Lukeby Mike Raiter
Almost from the very beginning of His ministry, the Jewish leaders had been plotting against Jesus (see Luke 6:11), and now they are looking for an opportunity to kill Him. His repeated humiliation of them in the Temple debates has only hardened their resolve. To arrest Him openly would incite a riot, as He is too popular. They need a time and place when Jesus can be quickly and quietly seized, and then tried and executed, but they don’t know His daily timetable. They are delighted when one of His own disciples decides to betray Him (vv. 3–6).
Luke gives us two reasons for this betrayal. “Satan entered Judas” (v. 3). Satan’s great work has been to destroy the mission of God’s Son, and so undermine all that God is doing to bring salvation to the world. Yet that does not diminish Judas’ own responsibility (v. 22). The Jews were delighted to give Judas money and, we can be sure, he was equally glad to receive it (v. 5).
There is, however, another power behind all these events. Satan’s will and human will are not sovereign. Jesus says, “The Son of Man will go as it has been decreed” (v. 22). Behind these evil events of the next few days is the powerful hand of God, working through betrayal, suffering, and death to reconcile men and women to Him.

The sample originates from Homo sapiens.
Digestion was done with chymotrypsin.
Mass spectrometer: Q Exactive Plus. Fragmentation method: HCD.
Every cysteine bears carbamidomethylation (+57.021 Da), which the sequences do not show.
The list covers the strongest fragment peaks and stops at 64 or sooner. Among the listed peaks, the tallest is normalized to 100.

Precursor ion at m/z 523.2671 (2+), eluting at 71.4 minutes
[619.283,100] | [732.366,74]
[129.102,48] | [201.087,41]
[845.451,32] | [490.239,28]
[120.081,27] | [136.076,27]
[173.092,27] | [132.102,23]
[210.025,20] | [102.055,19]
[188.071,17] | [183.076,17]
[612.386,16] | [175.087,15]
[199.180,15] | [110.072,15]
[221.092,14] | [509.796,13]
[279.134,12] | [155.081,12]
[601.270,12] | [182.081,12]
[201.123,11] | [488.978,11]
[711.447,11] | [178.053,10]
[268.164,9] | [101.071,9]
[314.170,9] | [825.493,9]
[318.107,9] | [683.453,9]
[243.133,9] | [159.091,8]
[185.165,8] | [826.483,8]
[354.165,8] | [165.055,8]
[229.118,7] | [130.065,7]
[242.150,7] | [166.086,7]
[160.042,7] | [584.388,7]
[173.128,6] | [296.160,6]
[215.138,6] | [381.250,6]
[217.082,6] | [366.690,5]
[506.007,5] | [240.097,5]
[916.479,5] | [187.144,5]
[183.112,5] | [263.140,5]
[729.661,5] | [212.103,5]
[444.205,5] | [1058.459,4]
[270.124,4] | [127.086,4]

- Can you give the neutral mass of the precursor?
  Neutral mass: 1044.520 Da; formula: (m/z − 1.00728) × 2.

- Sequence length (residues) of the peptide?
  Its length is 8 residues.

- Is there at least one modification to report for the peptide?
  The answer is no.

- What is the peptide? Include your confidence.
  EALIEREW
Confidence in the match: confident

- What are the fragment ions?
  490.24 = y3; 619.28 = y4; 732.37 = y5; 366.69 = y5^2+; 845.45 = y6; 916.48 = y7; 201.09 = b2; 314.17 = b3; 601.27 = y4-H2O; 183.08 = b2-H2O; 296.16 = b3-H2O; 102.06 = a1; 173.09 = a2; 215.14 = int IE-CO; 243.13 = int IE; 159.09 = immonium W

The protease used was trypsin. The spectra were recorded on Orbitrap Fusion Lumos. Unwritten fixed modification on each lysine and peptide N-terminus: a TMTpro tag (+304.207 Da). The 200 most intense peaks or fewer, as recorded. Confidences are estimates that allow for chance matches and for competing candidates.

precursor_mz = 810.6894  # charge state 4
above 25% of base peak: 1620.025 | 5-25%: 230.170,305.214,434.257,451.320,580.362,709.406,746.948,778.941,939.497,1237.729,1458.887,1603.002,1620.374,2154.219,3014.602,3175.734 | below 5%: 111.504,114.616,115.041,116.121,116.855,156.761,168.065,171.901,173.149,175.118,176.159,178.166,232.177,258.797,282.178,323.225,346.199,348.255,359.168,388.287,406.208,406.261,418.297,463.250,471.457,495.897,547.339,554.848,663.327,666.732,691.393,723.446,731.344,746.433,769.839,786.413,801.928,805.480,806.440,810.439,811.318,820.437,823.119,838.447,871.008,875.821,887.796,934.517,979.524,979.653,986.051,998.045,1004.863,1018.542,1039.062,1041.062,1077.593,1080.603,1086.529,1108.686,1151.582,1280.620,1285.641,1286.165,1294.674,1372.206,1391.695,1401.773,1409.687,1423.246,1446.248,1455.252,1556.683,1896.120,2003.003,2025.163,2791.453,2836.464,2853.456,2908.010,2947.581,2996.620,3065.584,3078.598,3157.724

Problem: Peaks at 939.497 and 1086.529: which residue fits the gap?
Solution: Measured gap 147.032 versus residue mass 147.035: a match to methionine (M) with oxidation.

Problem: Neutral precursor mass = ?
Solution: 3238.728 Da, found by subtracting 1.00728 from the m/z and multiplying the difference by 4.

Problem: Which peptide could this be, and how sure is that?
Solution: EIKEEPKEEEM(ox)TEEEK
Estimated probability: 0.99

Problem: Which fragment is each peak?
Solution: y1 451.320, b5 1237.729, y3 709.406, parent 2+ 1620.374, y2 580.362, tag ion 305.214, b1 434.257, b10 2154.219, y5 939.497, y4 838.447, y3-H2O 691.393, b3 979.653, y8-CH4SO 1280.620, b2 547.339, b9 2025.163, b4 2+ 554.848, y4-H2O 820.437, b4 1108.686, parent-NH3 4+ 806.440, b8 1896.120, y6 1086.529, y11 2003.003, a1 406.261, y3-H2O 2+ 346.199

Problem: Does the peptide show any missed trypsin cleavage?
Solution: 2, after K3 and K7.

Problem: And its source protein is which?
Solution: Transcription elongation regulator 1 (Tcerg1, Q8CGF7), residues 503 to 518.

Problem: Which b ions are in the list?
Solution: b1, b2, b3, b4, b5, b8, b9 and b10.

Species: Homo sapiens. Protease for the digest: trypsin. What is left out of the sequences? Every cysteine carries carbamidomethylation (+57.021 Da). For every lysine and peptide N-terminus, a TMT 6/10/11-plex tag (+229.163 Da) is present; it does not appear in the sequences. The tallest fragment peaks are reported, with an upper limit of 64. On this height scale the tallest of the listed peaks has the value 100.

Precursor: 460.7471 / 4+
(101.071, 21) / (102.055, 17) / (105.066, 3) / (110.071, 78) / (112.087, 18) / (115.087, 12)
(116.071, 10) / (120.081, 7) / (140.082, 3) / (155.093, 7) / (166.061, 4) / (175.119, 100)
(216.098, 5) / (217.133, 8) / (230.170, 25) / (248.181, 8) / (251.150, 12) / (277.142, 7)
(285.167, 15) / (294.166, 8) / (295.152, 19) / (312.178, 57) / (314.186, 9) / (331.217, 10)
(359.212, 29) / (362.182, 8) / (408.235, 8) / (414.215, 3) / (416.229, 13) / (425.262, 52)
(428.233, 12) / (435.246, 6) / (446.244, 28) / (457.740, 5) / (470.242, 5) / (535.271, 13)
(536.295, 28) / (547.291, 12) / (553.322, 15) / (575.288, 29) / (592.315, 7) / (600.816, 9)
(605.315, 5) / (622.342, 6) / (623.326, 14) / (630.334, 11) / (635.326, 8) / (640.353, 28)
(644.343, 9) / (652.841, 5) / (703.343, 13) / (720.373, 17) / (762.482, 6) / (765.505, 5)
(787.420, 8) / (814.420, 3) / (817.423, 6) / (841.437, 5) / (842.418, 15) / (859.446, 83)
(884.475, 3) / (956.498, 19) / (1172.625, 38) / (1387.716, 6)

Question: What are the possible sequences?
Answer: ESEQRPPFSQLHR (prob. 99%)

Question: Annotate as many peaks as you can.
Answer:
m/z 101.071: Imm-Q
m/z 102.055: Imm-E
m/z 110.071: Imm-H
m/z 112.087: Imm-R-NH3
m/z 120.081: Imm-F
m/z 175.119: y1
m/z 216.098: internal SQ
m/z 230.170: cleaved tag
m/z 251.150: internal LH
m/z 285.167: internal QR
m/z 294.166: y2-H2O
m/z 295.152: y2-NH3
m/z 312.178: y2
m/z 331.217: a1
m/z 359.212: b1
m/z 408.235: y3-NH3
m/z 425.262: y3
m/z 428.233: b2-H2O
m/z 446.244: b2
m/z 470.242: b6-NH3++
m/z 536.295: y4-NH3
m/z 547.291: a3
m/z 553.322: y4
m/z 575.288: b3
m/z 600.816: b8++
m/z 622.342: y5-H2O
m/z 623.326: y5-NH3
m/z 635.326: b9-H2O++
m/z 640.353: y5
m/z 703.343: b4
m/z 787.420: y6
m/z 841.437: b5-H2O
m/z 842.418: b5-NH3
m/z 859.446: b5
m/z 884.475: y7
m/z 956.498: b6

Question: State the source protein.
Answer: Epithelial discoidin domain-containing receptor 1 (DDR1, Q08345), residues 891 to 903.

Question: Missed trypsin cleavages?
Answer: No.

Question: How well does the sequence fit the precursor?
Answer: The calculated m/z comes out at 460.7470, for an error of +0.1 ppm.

The Passover meal consisted of meat, herbs, and vegetables, but Jesus focuses on the unleavened bread and the wine, teaching the disciples their true meaning. The book of Exodus predicted that the Christ would die (Exodus 12:1–28). The broken bread looked forward to His body, and the wine symbolised His shed blood. Jesus is revealing what had always been the true meaning and intent of the Passover (see Luke 24:44–46). How appropriate that we regularly gather as His disciples and share a meal that remembers His death for us (v. 19).
We believe in an all-mighty God who wonderfully and mysteriously achieves His good purposes for our salvation by working through the deliberate, wilful choices and actions of men and women as well as the schemes of the devil. It is because we believe in the awesome sovereignty of God that we can pray with confidence and not fear the future.
How do you think someone who had seen and heard all that Jesus did could betray Him? Is there a warning here for us?
We have repeatedly seen that meals were an important part of Jesus’ ministry (Luke 5:29; 14:15–24; 15:2). Jesus now initiates a meal as the context in which we are to remember His death for us. Why is a meal such an important and effective way to remember the cross?